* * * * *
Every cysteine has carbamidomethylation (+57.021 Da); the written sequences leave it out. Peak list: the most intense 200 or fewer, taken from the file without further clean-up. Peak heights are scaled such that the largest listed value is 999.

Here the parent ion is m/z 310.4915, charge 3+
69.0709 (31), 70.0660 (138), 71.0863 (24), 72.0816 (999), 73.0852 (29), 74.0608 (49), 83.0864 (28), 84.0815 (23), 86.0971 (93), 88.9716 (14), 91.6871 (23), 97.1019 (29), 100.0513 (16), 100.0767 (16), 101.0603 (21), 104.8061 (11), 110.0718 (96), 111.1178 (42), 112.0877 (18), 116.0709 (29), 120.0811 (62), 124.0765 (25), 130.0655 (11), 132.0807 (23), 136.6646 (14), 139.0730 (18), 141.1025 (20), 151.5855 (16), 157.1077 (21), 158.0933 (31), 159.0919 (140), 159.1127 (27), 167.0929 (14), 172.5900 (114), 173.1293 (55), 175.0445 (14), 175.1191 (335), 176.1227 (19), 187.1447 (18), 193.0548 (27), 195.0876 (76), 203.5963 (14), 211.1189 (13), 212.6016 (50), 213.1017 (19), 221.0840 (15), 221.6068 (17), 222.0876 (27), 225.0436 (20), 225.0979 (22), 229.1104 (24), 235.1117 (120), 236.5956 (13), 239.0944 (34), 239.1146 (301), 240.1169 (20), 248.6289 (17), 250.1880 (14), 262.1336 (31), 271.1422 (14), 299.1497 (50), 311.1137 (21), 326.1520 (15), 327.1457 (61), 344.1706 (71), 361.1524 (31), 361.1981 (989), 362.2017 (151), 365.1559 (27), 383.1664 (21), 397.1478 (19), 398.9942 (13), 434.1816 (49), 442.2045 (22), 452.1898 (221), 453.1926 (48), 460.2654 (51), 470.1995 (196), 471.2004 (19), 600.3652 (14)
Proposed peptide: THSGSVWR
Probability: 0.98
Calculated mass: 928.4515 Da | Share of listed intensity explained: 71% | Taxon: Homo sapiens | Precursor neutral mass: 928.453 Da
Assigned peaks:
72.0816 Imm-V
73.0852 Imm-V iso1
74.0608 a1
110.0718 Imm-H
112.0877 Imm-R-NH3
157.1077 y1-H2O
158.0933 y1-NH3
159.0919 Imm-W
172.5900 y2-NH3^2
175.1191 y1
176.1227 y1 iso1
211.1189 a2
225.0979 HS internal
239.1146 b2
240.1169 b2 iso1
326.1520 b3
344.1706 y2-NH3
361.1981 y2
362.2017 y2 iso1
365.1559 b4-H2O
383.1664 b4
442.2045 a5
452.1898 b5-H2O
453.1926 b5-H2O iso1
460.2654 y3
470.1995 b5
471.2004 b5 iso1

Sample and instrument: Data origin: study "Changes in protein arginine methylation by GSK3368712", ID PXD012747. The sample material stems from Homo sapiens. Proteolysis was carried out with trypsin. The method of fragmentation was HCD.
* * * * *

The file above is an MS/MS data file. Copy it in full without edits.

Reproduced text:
Every cysteine has carbamidomethylation (+57.021 Da); the written sequences leave it out. Peak list: the most intense 200 or fewer, taken from the file without further clean-up. Peak heights are scaled such that the largest listed value is 999.

Here the parent ion is m/z 310.4915, charge 3+
69.0709 (31), 70.0660 (138), 71.0863 (24), 72.0816 (999), 73.0852 (29), 74.0608 (49), 83.0864 (28), 84.0815 (23), 86.0971 (93), 88.9716 (14), 91.6871 (23), 97.1019 (29), 100.0513 (16), 100.0767 (16), 101.0603 (21), 104.8061 (11), 110.0718 (96), 111.1178 (42), 112.0877 (18), 116.0709 (29), 120.0811 (62), 124.0765 (25), 130.0655 (11), 132.0807 (23), 136.6646 (14), 139.0730 (18), 141.1025 (20), 151.5855 (16), 157.1077 (21), 158.0933 (31), 159.0919 (140), 159.1127 (27), 167.0929 (14), 172.5900 (114), 173.1293 (55), 175.0445 (14), 175.1191 (335), 176.1227 (19), 187.1447 (18), 193.0548 (27), 195.0876 (76), 203.5963 (14), 211.1189 (13), 212.6016 (50), 213.1017 (19), 221.0840 (15), 221.6068 (17), 222.0876 (27), 225.0436 (20), 225.0979 (22), 229.1104 (24), 235.1117 (120), 236.5956 (13), 239.0944 (34), 239.1146 (301), 240.1169 (20), 248.6289 (17), 250.1880 (14), 262.1336 (31), 271.1422 (14), 299.1497 (50), 311.1137 (21), 326.1520 (15), 327.1457 (61), 344.1706 (71), 361.1524 (31), 361.1981 (989), 362.2017 (151), 365.1559 (27), 383.1664 (21), 397.1478 (19), 398.9942 (13), 434.1816 (49), 442.2045 (22), 452.1898 (221), 453.1926 (48), 460.2654 (51), 470.1995 (196), 471.2004 (19), 600.3652 (14)
Proposed peptide: THSGSVWR
Probability: 0.98
Calculated mass: 928.4515 Da | Share of listed intensity explained: 71% | Taxon: Homo sapiens | Precursor neutral mass: 928.453 Da
Assigned peaks:
72.0816 Imm-V
73.0852 Imm-V iso1
74.0608 a1
110.0718 Imm-H
112.0877 Imm-R-NH3
157.1077 y1-H2O
158.0933 y1-NH3
159.0919 Imm-W
172.5900 y2-NH3^2
175.1191 y1
176.1227 y1 iso1
211.1189 a2
225.0979 HS internal
239.1146 b2
240.1169 b2 iso1
326.1520 b3
344.1706 y2-NH3
361.1981 y2
362.2017 y2 iso1
365.1559 b4-H2O
383.1664 b4
442.2045 a5
452.1898 b5-H2O
453.1926 b5-H2O iso1
460.2654 y3
470.1995 b5
471.2004 b5 iso1

Sample and instrument: Data origin: study "Changes in protein arginine methylation by GSK3368712", ID PXD012747. The sample material stems from Homo sapiens. Proteolysis was carried out with trypsin. The method of fragmentation was HCD.